McCook Mansion of The Mansions on Fifth

One of Pittsburgh’s most stunning homes, the McCook Mansion of The Mansions on Fifth, has been brought back to life, and its rebirth is celebrated this holiday season.

A family estate nestled along Fifth and Amberson avenues in Shadyside, The Mansions on Fifth are comprised of two historic mansions, the McCook-Reed Mansion and the McCook Mansion. Once private homes, the mansions have been restored into luxurious guest rooms and suites. The Mansions also serve as a premier venue for private parties, weddings, business meetings and retreats. Built in 1907 by the McCooks, a family at the forefront of Pittsburgh society, the McCook Mansion has been saved by other locals, Mary Del Brady and Richard Pearson.

Brady and Pearson have spent the past year restoring the McCook Mansion with the help of their daughter, Jennifer. Take a peek inside this reborn treasure, which remains a wonderfully curious mix of grand glamour and homey warmth.

The Beginning

Willis McCook, attorney and close business associate of Henry Clay Frick, wanted to build a home that felt like a spectacular English Manor home for his wife, Mary, and their 10 children. In 1907, he did just that, commissioning a stunning granite mansion and a smaller companion home for one of his daughters on Fifth Avenue.

The McCook home had real warmth, unlike many of the cold, marble palaces along what was once called “millionaire’s row.” And the extensive woodwork, intricately painted ceilings and softly glowing light fixtures that gave the house its charm, have now been carefully restored.

For two decades, this three-story home was the site of lavish holiday celebrations filled with family and friends. But after the McCooks passed away, the Depression hit, and the house fell into receivership.

Changing Times

In the 1950s, the Bonavita family bought it from the city for a reported $28,000. The family began renting rooms to college students, including architecture and design students from Carnegie Mellon University.

Mrs. Bonavita “interviewed and prescreened each of them,” Brady says, to ensure they would love the house and treat it as a home—not a crash pad.

“Over about 50 years, we’ve estimated [that] about 500 students have lived here,” Brady says. “Think how well taken care of it’s been.” Some former residents have been in touch with the new owners, and a reunion may happen next year. Many say they have fond memories of living with the Bonavitas in such a beautiful and inspiring home.

Tragically, a fire in 2004 damaged the attic and third floor, so the house was closed. It was up for sale, but the Bonavita family vowed not to sell to anyone who would demolish the home.


An original fireplace, with its mantle and elaborate enclosure carefully restored, infuses this second-floor guest bedroom with vintage style.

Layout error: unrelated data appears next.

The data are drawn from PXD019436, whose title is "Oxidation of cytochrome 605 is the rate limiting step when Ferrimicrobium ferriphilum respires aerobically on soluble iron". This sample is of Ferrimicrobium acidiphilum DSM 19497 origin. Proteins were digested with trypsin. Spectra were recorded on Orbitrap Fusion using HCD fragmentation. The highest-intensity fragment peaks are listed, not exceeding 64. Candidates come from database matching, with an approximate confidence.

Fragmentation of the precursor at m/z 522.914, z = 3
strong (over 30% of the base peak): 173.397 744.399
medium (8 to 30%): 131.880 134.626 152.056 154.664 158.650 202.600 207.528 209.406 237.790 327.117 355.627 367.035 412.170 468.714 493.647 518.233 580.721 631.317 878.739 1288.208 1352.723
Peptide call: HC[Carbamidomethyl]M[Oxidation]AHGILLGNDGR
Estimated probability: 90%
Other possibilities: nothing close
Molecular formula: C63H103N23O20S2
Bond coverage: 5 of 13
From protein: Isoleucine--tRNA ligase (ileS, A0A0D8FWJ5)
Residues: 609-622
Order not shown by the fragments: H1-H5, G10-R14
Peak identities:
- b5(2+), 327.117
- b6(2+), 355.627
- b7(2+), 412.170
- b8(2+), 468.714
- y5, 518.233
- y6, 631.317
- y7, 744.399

Photo by Laura Petrilla


Yet Another Life

What inspired Brady and Pearson, both originally from the McKeesport area, to invest in this boarded up piece of history and imagine a new future for it? “It began with a passion for Pittsburgh,” Brady says. “We love the city. We love the transformation the city has gone through. … Pittsburgh still really honors its past.”

From the moment they saw the interior, they “couldn’t imagine not saving it,” she says. “That first floor is pure artwork.”
The project evolved from being planned as a bed-and-breakfast into what is now a full-service boutique hotel and gathering place for private events, Brady says. She also envisions it as “a place for very special retreats, masters classes and immersion classes where you can spend time with an author or with a poet.”

The guest rooms are unique and feel like bedrooms in a fabulous private home rather than hotel rooms. That was the goal. “We spent hours talking about the feeling we wanted people to have—the grandness, but also the personal, the comfort, the tranquility,” Brady says.

With help from designers at J.A. Lott Design & Associates, “the colors were chosen with a great deal of thought about creating warmth.” They opted for “furniture that would look period, be commercial in strength, but also at the same time be absolutely beautiful,” then combined those pieces with original items such as light fixtures and fireplaces.
The effect is enchanting—filled with history but updated with every modern amenity.

Last December, although the renovations were far from done, Brady and Pearson’s daughter was married at the house. This year, the whole family will celebrate the holidays in a style as grand as any McCook might have envisioned. And they’re inviting all of Pittsburgh to join in the celebration.

Decorate It Yourself

What tips can Pittsburghers draw from this stunning home as they do their own holiday decorating?

• A dash of holiday style belongs in every room, even guest bedrooms. But restraint is key: Focus on just one or two eye-catching decorations, rather than lots of trinkets.

• Attention to detail makes guests feel cared for. At the McCook house, it’s elements like intricately carved woodwork and finely sculpted ceilings. At your house this holiday season, it might be fresh flowers in every room.

• Holiday glamour isn’t just for holiday dinners. Spoiling guests at breakfast by using fine china and your best glassware can make them feel extra special.